There are additional actions that farmers can take to reduce on-farm emissions, he noted.

Some of the practice changes are straightforward, such as switching one’s N fertiliser source, while others will require upskilling and significant changes in management practices, such as the establishment and management of clover in pasture.

There is a range of proven practices, which if widely adopted by Irish farmers, will reduce agricultural emissions, the head of the Signpost Programme stressed, adding that Teagasc is committed to working with farmers and other sector partners to enable farmers to adapt their practices to achieve this.

What are the Mitigation Options?

Teagasc has identified the following practices as being key to reducing agricultural emissions, O’Dwyer explained.

The best options for each farm will vary depending on factors such as the farm system, location and the level of farming intensity.

Many of the options (though not all) can combine profitability gains while contributing to meeting sustainability challenges, he added.

  • Liming to increase soil pH to its optimum range (reducing the need for N fertilisers);
  • Optimisation of the amount, timing and placement of N fertilisers (and for some farms, a reduction in the amount of N fertiliser used);
  • More efficient use of slurry and animal manures (reducing the need for N fertilisers);
  • Switching to protected urea as a fertiliser N source;
  • Applying all slurry using Low Emission Slurry Spreading (LESS) equipment (dribble bar, trailing shoe or injection);
  • Improved pasture management (to increase grass utilisation, without increasing N fertiliser);
  • Incorporation of clover into swards (replacing N fertilisers);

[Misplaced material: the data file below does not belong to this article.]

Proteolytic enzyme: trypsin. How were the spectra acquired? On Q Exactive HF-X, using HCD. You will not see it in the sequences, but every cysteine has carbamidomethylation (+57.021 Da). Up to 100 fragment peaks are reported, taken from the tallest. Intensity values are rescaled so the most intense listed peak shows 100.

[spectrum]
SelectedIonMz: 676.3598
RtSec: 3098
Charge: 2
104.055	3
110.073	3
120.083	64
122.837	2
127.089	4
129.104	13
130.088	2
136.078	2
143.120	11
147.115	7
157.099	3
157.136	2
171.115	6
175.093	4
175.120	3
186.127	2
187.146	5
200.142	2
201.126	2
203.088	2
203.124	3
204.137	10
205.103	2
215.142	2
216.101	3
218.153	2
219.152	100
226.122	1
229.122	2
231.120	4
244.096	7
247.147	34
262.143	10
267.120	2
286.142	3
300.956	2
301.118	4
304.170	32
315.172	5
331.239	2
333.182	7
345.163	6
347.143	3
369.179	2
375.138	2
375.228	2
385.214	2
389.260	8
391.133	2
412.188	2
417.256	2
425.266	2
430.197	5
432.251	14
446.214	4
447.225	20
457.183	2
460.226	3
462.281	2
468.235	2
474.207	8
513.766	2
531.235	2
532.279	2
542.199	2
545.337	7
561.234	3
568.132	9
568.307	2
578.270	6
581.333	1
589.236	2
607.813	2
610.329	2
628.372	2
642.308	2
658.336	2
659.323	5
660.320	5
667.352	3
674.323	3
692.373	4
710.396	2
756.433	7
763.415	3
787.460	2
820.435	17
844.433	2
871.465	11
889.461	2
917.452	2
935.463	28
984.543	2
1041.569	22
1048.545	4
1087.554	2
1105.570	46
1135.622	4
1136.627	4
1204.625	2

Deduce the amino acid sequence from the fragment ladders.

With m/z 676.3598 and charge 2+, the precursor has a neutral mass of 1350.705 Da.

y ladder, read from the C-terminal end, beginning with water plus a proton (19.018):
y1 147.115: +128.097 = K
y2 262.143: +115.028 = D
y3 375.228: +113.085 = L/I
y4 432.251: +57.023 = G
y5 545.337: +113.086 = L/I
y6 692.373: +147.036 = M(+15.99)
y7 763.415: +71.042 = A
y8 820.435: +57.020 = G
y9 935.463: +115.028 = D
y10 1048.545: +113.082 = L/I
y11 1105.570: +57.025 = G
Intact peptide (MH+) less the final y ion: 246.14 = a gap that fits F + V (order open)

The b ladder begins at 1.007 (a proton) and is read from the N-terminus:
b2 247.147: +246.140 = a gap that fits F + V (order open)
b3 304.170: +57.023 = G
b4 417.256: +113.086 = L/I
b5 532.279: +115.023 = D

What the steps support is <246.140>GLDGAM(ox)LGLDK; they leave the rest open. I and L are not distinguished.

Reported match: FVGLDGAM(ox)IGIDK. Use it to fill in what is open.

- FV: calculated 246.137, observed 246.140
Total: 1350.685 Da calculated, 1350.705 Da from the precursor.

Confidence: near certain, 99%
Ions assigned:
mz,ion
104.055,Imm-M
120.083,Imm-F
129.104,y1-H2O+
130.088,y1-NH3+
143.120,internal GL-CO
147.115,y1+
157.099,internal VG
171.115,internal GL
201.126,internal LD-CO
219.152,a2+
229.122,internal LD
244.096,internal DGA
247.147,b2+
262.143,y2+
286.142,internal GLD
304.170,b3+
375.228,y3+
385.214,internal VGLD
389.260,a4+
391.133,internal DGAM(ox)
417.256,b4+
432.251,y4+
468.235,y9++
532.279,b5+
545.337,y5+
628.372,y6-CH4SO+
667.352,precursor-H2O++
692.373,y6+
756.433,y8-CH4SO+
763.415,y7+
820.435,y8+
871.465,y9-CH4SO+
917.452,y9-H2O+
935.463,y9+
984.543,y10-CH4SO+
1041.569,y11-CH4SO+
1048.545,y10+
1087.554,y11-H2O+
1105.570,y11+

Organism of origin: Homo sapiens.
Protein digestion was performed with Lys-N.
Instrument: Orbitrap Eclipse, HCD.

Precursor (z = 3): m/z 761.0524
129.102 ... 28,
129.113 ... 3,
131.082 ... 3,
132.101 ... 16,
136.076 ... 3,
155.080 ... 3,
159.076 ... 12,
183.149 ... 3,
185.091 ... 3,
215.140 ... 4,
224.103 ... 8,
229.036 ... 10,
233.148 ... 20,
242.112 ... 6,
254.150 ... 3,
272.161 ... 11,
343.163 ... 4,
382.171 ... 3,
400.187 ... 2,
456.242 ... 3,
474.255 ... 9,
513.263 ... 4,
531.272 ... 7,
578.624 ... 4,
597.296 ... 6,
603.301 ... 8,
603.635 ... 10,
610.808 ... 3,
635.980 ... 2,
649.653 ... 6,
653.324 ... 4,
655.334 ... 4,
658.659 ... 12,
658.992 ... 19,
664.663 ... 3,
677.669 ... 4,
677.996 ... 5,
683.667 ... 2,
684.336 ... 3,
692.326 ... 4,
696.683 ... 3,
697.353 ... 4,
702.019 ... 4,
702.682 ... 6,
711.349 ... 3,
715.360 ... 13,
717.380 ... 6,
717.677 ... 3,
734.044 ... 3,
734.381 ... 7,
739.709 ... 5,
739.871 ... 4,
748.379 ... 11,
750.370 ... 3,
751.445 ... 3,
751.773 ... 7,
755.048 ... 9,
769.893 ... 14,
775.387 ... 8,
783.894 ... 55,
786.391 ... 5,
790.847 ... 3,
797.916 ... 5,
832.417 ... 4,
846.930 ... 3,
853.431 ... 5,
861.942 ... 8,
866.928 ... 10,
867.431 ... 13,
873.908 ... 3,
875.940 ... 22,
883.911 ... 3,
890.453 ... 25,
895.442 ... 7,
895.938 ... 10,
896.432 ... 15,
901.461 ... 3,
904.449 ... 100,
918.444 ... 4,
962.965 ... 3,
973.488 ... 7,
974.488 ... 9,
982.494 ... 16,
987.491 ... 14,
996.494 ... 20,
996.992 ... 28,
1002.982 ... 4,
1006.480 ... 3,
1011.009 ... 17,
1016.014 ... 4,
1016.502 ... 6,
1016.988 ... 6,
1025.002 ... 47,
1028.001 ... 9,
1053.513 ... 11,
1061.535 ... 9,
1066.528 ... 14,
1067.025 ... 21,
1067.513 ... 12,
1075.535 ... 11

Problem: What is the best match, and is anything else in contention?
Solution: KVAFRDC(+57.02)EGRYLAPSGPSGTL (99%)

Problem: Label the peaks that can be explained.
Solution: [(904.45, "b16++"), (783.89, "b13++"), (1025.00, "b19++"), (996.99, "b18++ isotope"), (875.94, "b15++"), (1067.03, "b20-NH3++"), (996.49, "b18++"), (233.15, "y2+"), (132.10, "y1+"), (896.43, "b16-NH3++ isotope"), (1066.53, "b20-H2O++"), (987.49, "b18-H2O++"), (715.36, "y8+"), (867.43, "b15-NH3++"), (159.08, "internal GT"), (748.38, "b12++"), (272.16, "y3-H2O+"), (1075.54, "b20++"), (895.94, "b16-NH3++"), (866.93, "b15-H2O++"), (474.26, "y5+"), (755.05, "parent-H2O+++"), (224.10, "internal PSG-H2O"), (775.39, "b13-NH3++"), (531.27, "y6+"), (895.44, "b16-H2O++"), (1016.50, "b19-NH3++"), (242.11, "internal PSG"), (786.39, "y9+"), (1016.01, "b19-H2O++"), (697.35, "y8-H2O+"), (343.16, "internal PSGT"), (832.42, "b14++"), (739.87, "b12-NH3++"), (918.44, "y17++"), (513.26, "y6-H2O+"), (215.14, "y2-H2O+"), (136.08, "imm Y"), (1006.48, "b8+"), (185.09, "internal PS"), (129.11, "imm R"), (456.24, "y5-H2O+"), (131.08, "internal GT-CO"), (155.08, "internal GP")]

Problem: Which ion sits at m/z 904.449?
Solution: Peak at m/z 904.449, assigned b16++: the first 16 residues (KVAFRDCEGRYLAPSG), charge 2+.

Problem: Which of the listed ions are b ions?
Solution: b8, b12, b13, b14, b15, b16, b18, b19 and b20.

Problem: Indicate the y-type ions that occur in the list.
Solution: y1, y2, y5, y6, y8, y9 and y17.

• Reduced crude protein levels in supplementary feeds for grazing ruminants (maximum of 15%);
  • Better breeding – continued focus on use of high EBI, high DBI and high Eurostar index bulls (providing more carbon efficient animals);
  • Milk recording and weight recording (for better breeding and management decisions);
  • Reduced energy usage;
  • Improved management of hedgerows and incorporation of trees on the farm (as hedges and trees grow, they store carbon in trunks, branches, leaves and roots).

Throwing down the gauntlet to farmers, O’Dwyer highlighted that the move to more sustainable farming practices can start with one change.

Noting that this time of year is often used for planning and decision-making, he urged all Irish farmers to make at least one change on their farms in 2021 for a more sustainable farming future.

He offered a number of suggestions for farmers to get started, including: to inform yourself of the facts behind global warning and ammonia emissions; to check out your farm’s carbon footprint figure on the Bord Bia Farmer Feedback Report Farmer Feedback Report; and to talk with your farm advisor to identify actions to reduce your carbon footprint in 2021.

Select one action that you can make happen – write it down, and commit yourself to doing it, O’Dwyer concluded.